A former IDF soldier was killed in a fight over a parking space in the New York borough of Brooklyn, police said.
Omri Dahan, 23, was stabbed to death during an altercation after his older brother returned home on Sunday night to find a man’s car blocking his driveway on E. 73rd Street, police said.
The brother honked his horn until the car owner, who was visiting a neighboring home, walked out. An altercation ensued during which both the older Dahan brother and the car owner, identified by police as 41-year-old Djems Jean-Paul, called on others for help.
According to a witness, the elder Dahan tried to hit Jean-Paul with a baby gate.
During the fight, Jean-Paul drew a knife and began swinging it, stabbing the elder Dahan in the arm and Omri in the chest. The older brother was hospitalized in stable condition, but Omri was pronounced dead at Mount Sinai Beth Israel hospital a short time later.
Jean-Paul, who had no prior arrests, then fled the scene for JFK airport, where police caught up with him and arrested him while he was waiting to board a JetBlue flight to Port-au-Prince, Haiti.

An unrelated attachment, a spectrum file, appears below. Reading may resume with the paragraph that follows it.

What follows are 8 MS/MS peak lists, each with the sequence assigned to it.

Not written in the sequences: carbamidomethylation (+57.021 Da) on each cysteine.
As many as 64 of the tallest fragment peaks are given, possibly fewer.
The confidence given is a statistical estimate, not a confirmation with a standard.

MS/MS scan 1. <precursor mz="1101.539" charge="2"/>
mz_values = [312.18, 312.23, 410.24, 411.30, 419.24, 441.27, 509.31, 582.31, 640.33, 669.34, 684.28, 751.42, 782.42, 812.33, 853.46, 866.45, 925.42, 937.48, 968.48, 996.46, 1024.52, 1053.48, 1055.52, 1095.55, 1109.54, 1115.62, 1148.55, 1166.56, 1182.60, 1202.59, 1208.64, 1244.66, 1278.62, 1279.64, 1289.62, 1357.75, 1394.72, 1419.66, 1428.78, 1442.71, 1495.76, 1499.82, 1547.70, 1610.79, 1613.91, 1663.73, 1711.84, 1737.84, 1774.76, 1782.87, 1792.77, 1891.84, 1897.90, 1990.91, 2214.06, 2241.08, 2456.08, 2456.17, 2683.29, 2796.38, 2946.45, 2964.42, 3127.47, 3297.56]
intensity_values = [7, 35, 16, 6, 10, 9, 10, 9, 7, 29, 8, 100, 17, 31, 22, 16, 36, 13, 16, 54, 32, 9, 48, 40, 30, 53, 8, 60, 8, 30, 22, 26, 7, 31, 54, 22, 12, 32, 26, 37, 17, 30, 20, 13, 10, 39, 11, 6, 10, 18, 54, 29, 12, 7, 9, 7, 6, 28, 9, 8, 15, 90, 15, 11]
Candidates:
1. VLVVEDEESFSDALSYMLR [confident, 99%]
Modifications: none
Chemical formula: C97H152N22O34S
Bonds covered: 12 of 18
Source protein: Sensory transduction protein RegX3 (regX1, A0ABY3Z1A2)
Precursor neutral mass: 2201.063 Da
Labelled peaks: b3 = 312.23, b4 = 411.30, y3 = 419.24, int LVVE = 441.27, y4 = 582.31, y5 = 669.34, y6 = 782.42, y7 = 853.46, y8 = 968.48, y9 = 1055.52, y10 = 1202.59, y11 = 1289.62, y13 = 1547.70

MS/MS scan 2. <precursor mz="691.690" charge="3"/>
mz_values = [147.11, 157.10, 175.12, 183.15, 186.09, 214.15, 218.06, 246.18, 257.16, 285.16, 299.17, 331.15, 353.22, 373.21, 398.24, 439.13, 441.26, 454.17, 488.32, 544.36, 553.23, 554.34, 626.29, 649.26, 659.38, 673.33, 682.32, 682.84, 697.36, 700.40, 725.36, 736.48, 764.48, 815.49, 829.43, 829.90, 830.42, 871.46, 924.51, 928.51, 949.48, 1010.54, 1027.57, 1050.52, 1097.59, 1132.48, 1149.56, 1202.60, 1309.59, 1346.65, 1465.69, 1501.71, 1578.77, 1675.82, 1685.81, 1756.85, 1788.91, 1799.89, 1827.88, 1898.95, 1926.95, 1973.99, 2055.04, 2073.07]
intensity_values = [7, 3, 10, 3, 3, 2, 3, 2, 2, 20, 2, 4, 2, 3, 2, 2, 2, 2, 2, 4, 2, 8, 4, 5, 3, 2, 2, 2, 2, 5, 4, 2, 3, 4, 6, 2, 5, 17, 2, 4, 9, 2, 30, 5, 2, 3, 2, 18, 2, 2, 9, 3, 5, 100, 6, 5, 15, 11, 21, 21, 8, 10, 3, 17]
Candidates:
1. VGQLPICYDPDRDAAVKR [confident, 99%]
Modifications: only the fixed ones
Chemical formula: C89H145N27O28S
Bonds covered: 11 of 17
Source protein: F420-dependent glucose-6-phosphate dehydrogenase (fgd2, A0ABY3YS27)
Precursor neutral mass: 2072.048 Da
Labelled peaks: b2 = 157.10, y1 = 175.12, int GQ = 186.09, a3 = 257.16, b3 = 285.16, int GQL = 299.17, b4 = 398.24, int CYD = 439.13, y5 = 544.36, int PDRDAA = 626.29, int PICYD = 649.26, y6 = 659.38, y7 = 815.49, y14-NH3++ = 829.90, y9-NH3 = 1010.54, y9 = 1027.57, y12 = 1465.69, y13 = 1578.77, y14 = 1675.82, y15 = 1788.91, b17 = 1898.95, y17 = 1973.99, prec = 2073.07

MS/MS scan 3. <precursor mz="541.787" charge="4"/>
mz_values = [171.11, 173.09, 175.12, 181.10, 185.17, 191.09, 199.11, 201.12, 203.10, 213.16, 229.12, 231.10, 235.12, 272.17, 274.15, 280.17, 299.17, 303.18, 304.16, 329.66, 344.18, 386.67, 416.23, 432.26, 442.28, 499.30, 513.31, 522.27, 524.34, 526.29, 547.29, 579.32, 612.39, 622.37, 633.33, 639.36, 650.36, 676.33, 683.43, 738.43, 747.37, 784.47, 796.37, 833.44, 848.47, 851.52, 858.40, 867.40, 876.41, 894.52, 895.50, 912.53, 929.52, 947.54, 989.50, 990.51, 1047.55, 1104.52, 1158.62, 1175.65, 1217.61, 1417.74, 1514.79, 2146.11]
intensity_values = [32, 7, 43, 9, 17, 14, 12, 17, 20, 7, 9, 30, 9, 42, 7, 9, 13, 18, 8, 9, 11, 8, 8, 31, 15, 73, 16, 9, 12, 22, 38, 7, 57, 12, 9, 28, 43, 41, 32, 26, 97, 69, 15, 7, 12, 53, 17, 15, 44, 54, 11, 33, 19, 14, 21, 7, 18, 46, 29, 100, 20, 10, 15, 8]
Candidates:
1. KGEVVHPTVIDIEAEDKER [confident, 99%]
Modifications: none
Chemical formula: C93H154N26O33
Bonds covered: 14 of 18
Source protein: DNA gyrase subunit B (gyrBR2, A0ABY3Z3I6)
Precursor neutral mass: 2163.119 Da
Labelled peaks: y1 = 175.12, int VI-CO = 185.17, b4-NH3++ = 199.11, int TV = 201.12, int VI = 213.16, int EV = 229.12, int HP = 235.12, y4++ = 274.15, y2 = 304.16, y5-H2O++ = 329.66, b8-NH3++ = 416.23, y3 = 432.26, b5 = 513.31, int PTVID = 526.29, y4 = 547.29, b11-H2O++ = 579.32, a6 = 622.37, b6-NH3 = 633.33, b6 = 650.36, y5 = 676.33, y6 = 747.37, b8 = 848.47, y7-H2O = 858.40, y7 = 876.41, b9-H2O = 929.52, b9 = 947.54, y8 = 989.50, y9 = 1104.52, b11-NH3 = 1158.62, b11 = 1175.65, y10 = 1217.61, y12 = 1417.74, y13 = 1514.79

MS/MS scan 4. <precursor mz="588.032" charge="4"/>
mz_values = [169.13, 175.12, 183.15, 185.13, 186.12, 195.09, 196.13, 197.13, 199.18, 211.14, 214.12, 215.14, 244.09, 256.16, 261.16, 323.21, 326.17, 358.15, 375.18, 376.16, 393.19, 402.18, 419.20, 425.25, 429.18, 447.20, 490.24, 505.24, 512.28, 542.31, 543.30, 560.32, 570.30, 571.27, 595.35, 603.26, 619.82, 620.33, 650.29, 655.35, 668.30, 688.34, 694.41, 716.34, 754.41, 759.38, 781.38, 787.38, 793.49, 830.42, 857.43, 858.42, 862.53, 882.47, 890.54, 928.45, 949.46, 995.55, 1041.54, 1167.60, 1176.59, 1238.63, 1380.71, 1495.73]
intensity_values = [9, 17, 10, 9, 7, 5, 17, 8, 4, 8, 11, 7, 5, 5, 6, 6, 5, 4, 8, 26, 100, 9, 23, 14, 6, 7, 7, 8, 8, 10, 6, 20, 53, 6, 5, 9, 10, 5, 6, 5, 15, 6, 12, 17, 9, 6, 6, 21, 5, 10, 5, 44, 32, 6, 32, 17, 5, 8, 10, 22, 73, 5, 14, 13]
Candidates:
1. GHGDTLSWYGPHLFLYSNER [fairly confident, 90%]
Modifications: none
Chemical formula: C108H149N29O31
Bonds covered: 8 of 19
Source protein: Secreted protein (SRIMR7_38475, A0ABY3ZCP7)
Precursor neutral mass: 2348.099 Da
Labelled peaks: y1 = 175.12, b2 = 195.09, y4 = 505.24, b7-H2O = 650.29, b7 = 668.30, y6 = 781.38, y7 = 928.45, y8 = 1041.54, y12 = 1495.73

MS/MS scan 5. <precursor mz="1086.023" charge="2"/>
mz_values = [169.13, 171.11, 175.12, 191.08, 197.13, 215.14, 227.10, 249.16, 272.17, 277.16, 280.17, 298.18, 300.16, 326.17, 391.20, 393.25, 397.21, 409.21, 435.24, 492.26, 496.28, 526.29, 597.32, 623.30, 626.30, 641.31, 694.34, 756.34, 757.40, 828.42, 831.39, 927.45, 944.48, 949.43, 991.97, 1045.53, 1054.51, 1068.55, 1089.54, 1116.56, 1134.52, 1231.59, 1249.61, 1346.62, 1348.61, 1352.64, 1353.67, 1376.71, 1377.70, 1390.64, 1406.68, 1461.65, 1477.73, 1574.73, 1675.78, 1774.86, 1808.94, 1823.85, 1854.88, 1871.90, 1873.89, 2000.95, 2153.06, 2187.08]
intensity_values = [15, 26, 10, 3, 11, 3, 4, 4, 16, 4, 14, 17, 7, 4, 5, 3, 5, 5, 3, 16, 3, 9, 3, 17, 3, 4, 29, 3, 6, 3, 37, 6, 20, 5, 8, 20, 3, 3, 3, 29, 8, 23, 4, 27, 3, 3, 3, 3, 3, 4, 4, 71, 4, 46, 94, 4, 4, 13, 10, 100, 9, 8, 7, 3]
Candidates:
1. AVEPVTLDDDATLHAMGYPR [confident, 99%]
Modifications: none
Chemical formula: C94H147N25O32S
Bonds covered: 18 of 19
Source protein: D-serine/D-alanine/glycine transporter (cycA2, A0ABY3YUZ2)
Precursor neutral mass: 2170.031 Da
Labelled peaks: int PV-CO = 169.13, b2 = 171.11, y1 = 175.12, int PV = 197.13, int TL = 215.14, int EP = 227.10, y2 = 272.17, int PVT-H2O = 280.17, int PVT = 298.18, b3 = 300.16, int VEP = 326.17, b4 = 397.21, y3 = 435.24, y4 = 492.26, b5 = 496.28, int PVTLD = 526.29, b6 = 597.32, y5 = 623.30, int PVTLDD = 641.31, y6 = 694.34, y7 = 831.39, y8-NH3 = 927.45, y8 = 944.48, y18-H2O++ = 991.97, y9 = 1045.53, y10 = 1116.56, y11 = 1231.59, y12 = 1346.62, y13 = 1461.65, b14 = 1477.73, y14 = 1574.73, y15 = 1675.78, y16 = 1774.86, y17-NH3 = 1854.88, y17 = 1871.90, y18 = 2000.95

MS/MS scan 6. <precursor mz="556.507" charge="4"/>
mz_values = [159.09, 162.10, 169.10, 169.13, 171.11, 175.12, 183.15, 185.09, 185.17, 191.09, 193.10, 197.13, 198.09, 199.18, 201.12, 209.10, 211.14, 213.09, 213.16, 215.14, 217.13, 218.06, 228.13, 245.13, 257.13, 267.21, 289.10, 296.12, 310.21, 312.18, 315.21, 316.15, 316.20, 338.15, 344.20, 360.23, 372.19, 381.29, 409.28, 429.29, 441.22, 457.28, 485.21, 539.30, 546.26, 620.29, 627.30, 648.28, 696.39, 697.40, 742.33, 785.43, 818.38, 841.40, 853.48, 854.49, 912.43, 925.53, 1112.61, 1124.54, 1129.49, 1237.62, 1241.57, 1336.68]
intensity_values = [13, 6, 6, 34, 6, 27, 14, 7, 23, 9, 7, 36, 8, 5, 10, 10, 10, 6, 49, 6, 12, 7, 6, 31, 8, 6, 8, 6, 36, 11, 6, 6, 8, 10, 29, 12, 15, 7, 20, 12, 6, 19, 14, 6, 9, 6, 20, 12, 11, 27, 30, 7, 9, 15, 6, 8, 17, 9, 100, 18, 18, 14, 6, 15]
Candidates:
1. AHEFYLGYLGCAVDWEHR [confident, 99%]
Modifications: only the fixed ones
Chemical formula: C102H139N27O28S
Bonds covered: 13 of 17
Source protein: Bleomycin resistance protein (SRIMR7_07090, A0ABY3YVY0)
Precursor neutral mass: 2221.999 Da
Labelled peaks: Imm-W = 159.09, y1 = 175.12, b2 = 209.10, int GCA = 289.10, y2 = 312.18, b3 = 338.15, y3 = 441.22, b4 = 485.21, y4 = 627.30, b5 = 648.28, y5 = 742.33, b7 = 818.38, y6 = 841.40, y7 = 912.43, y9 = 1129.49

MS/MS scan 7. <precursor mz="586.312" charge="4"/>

Jean-Paul is expected to be charged with manslaughter, assault and criminal possession of a weapon.
According to local media, the American-Israeli Dahan had grown up in the US, but came to Israel in 2015 to serve for two years in the IDF. He was working for his brother’s plumbing company in Brooklyn.
His father Shlomo and brother Harel died in 2009 from inhaling toxic fumes at a waste transfer station in Queens where they were cleaning a well.
Omri Dahan was laid to rest in Israel on Tuesday. Fellow soldiers from the IDF’s Shimshon infantry battalion laid a wreath on his grave.
עמרי אחי היקר.. לפני מספר שעות הבאנו אותך אני וכל האחים שלך למנוחת עולמים, הלב עדיין לא מצליח לעכל את המראות הקשים.כשלי…
One former comrade, Amit Israeli, eulogized Dahan in a Facebook post.
“Omri, my dear brother, a few hours ago I and all your brothers laid you to your eternal rest…. You broke us today, our brother. We hope you’re well up there and will continue to watch over us from there too.”
A neighbor in Brooklyn, Tommy Velinskie, told the local news channel CBS2 after the incident that he’d known Dahan, whose father had been his friend and landlord, since he was 6 years old.
“It hurts because I’m used to seeing him,” Velinskie said. “Very nice guy, always willing to help me when I needed help fixing things in the apartment.”